The Fresh Loaf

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Home Milling Confusion!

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mizrachi's picture
mizrachi

Home Milling Confusion!

I'm just getting started in milling my own grains and I wanted to be certain I know what I'm doing.  I've read some conflicting reports from all over the web and I have a few basic questions that I'm still unclear about. 


Any help is of course appreciated.


1. Is it recommended that I freeze my whole grains before using or storing?  How long should I do this?  I've read that a 48 hour freeze will kill the eggs of any critters that may be in there but I've also read that it's not much of an issue. 


2. What is the best grain storage solution?  Is it best to simply leave the grains in the freezer or in glass canisters or in food-safe buckets with gamma lids?  I've also read not to store my grains on a concrete floor and that I should put a few bay leafs in with the grain.  Obviously, I'm a bit confused here.


3. Should I sift my grains before milling?  Are stones and other seeds common enough to be a concern?  If so, what is the appropriate sized sifter and where can I find one?


4. Once I mill my grains is it recommended that I use the flour immediately as instinct suggests or, as I've read here and there, that I should wait for some period, aging the flour to some degree?  I've also read that some grains should be soaked before milling.  Another confusing issue.


5. Are there any other hints that the home miller should be made aware of?


 

clazar123's picture
clazar123

I've been milling for about 9 months, only,but I'll jump in with a few observations.


I store my grain in large buckets and just add a few bay leaves to discourage critters.I haven't got around to the gamma lids,yet.I got my buckets free from a local deli and a hot dog stand. A good washing and airing out and they were ready. Just make sure to get the lids that fit.


The grain I get is pretty clean-so far, only a very rare stone-usually about 3-4 mm, if I find it. I do pour my wheat slowly from an 8 cup measure into a bowl and look for any unwanted debris but I have found very little to worry about. I guess it depends on how clean the grain is when you get it.


I grind 16 c grain (8 c grain makes about 12 c flour) about every 2 weeks and bake every weekend. I haven't noticed any problem with using it immediately or after several weeks.I store it in my cupboard.


At the end of grinding a batch of wheat, I always have about a 1/4 c of rice to dump in to clean the machine-it removes any wheat oiliness from in the grinder and I just let it mix in with the wheat flour.


HAve fun.There is no better taste to your bread than freshly ground wheat-like new-mown grass.

charbono's picture
charbono

 


I put all recently purchased grain in the freezer for at least a week.  Mobile organisms die overnight, and the eggs eventually die.  I also use the freezer or refrigerator for long-term storage, to the extent possible.  If buying large quantities of grain, it's best to buy in the winter, before the new grain is invested with pests.  I defer to others on storing large quantities of grain.


 


Grain at the bottom of a bag will be dusty, mostly from bran bits.  I sift dusty wheat in a #16-mesh sieve.  I sort through all wheat in a wide bowl before dumping in the hopper.  I sort maize more closely.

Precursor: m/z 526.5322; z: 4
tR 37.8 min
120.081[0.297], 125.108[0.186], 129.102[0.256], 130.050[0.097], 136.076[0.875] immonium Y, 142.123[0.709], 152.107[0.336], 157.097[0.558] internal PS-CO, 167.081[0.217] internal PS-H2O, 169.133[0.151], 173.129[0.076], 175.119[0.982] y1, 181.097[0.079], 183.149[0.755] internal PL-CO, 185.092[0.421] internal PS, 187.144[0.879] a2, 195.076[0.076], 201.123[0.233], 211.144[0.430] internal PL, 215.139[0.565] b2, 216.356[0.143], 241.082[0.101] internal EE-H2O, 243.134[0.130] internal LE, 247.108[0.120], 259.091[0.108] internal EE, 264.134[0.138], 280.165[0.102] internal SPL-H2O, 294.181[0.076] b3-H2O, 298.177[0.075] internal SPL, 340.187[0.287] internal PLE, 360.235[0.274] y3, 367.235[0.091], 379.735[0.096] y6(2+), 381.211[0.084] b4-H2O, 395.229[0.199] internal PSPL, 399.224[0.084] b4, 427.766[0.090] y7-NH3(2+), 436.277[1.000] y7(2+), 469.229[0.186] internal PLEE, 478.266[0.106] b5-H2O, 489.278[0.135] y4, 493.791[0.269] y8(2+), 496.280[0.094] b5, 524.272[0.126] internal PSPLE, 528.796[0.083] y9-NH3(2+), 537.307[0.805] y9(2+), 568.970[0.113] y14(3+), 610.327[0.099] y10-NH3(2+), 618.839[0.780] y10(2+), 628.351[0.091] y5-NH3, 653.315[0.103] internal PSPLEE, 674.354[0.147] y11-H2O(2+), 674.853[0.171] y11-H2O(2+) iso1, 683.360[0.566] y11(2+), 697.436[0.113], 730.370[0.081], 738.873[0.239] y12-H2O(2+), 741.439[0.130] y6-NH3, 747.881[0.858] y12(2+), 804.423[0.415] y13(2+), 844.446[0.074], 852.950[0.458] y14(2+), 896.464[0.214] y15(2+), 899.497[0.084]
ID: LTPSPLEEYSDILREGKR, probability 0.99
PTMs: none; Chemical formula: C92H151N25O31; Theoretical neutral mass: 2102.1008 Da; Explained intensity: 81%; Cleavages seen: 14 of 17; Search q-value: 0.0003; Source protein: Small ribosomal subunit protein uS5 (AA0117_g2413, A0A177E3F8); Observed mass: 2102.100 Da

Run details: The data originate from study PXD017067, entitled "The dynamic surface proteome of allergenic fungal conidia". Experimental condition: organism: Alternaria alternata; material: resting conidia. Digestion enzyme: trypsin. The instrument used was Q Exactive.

Most, but not all, authorities recommend aging refined flour for a few weeks to strengthen gluten.  Most, but not all, millers believe that any gluten benefit of aging whole wheat is more than offset by the loss of freshness.  Storage of flour in the freezer is best.


 


Soaking grain prior to milling will lead to problems, nixtamalized maize or sprouted grain being exceptions.  If you have a buhr mill and want to sift out a lot of bran, a small amount of moisture may be added to the grain in the tempering process (an advanced subject).  Keep in mind that bringing anything out of the freezer and exposing it to air will probably result in some condensation.  Of course, intact kernels incorporated into a dough are normally pre-soaked.


 


You can probably get more tips by indicating what kind of mill you have and what flour you are planning.


 

shakleford's picture
shakleford

Good answers above, but I thought I'd give my perspective too.  I've only been milling for a little over a year, so I don't claim to be an expert, but I've been happy with my results so far.


1. I had never actually heard of freezing grain until a week or two ago.  I have around 10 different grains in storage, most of which I purchased last spring, and have not had any critters hatch yet, but perhaps I've just been lucky. 


2. I keep my grains in 5-gallon buckets with gamma lids.  These are mostly airtight, keep exteranl pests out, and are pretty cost-effective.  I haven't noticed any decrease in quality so far and have read that grains can be safely stored this way for anywhere from 7 to 30 years, but those timeframes are a little outside of my experience.


3. Initially, I went through all of my grain very carefully, but as I never found anything I've stopped doing that.  However, it's true that even a small stone can damage your mill.  I would imagine that the necessity of sifting varies a lot depending on the source of your grain.


4. I mill directly into my mixing bowl most of the time and haven't had any trouble.  Peter Reinhart recommends using flour within 8-12 hours or aging it for 2 weeks (http://www.thefreshloaf.com/node/4276/interview-peter-reinhart).  Our resident milling expert Pat (proth) is a fan of using it right away.  I've never heard of soaking before milling unless you're trying to sprout the grains, which is a different matter entirely.

xaipete's picture
xaipete

This is good advice and exactly what I do. As far as critters and stones go in grain. I have never found either. I think where you buy your grain is key. Purchase it from a reliable source and store it immediately and properly.


--Pamela

proth5's picture
proth5

 There is a vast body of information and mis-information out here on the "interweb."  Add to that the fact that honest millers disagree and there is much to sort out.  You've gotten some good advice (in my humble opinion) and I thought I'd add mine.  I've been milling for over two years and gotten myself into it quite deeply.